Monday, June 30, 2008

Attack of the Beetles Part II

Enemy #1: Flea Beetles
Battle outcome: Victory!
1)I found out flea beetles rarely actually kill the tomato (but they do destroy most lower leaves)
2)I transplanted my tomatoes in the garden after they were a bit bigger (>=10 in?) so even though they had fewer leaves after transplanting (since I buried the stems for stronger root system), I guess they had enough size and reserves to persevere through the flea beetle stress.
3)Diatomaceous earth! This is the best stuff ever! I had read that DE - a powder made of the fossilized shells of diatoms, super cool little phytoplankton of whom I've long been a fan - was good for flea beetle control; it's absorptive properties dehydrate them. Just when I was sitting in my garden, thinking to myself, "I really wish I had some diatomaceous earth!" but not wanting to go buy a big bag for a just a few sprinkles of it, a guy walked up with a sifter of diatomaceous earth, introduced himself, and let me use some. I love the community gardens! So I sifted some on the tomatoes that were having problems and there has been very little flea beetle damage since.

Enemy #2: Striped Cucumber Beetle
Battle outcome: ongoing, looking at possible shameful defeat
1) They keep breeding! A first generation emerges from overwintering in the soil, has the gall to mate all over my tomatillo, lay eggs, and then develop again in the soil, come out, breed... I think I'm seeing the second generation now. I've noticed a few smaller beetles, who look exactly like the adults except their black stripes are backed by gray, not yellow - I'm guessing these might be the youngins??
2)There's no good leave-on organic control for cuc beetles that I can find... There are some organic options, but they only work on contact with the beetles, meaning you can only possibly get the ones you spray directly. The other 23.9 hours of the day, they're all living the hedonistic beetle life on my plants.
I tried pyrethrin, (ex: Safer insecticidal spray) an insecticide derived from the crysanthemum family. It's certified organic, and usually mixed with an insecticidal soap. When I spray individual beetles, I've seen about 50% instant knock-down. But I'm not sure if I'm killing them or just temporarily inconveniencing them, giving them a renewed resolve to survive and breed more...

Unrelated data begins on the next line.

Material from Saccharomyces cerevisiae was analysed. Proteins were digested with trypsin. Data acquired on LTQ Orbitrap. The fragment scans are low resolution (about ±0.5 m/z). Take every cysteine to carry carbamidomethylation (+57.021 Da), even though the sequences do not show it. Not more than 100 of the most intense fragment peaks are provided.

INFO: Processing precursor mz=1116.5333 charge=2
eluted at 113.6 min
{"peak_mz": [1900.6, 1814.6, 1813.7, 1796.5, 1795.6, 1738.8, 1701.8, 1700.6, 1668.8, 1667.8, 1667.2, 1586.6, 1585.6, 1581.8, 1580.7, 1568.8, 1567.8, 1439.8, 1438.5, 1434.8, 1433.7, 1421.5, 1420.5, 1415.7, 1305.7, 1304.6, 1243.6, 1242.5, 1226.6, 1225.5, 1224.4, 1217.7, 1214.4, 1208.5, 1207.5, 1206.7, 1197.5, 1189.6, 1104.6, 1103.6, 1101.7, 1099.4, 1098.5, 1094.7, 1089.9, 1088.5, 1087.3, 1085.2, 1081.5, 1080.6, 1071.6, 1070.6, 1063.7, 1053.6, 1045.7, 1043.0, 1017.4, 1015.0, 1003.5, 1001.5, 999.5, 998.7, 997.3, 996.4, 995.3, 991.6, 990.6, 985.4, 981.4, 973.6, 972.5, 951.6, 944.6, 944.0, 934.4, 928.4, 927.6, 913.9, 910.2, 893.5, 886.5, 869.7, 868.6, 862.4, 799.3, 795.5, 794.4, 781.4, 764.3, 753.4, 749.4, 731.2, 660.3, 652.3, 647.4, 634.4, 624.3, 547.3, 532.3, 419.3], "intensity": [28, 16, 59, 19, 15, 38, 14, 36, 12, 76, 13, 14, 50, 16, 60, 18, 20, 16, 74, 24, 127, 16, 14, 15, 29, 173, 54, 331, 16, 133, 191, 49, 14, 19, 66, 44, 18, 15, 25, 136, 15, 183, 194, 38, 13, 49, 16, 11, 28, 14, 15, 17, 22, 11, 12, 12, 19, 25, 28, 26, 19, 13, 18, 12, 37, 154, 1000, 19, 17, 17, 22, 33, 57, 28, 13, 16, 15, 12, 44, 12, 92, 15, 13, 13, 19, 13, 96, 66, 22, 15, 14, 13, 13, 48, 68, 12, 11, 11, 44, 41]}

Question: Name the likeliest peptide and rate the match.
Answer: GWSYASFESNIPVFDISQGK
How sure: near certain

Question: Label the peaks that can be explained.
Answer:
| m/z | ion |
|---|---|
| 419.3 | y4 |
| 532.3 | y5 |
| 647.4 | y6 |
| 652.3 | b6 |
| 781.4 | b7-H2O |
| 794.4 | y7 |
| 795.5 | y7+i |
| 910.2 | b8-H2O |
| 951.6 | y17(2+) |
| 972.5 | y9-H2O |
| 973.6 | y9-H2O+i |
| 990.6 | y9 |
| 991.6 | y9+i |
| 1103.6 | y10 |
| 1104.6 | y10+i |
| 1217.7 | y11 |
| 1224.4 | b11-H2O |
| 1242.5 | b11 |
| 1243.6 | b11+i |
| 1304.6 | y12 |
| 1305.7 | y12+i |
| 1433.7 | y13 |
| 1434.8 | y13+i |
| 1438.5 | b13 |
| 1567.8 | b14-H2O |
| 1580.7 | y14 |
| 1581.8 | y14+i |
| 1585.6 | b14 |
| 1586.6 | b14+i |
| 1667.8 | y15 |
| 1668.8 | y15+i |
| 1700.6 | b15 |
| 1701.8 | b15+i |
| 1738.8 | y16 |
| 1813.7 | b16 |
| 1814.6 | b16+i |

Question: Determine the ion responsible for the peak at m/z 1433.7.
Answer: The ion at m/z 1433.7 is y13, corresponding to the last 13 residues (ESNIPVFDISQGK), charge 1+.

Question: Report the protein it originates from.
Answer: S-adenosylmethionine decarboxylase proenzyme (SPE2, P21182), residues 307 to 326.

3)They really like smaller plants, especially cucumbers (surprise). They are not doing too much damage to my tomatillo anymore. It's pretty big, and apparently it was not their first choice in dining. I had been protecting the five-star meals inside walls of water and since I've taken off the walls, it's been an feeding frenzy. They eat the flowers and new shoots, and they very well might kill one of my cucumber plants.
4) I'm going back to physical blockage. I put the most victimized cucumber plant back in a wall of water with some cheesecloth over the top (so there's more room within the wall but the beetles are still blocked), as shown in the pic (of my patty pan squash they are also attacking) The other cucumber and melon are too big to fit within a wall of water anymore, so I might get some of the rowcover material and make a tent for them. It's their only hope.


  1. We have used DE on beetles. The best one that we have used is EPA registered for these pests and comes from DiaSource. This product is used in facilities, poultry houses and in Grain Storage - all are EPA registered.

    One must be careful with pyrethrims, they kill aquatic life and they can cause heart failure and severe asthma in children.

    DiaSource is a retail product and they provide the install service during construction. Check them out

  2. Thanks bug huntr!
    Yes, I'm aware of the danger to aquatic life and asthma, so I've used the pyrethrin very sparingly/carefully - just spraying a bit directly on the bugs I see. Children aren't around.
    However, I'm now going back to physical block method of physically covering the plant with row covers, b/c I can't be there to get even most of the beetles, and also I don't want to kill beneficial insects. I read that leafminers, for example, can get out of control if their predators get killed with insecticides,etc - basically, I don't want to throw off the balance.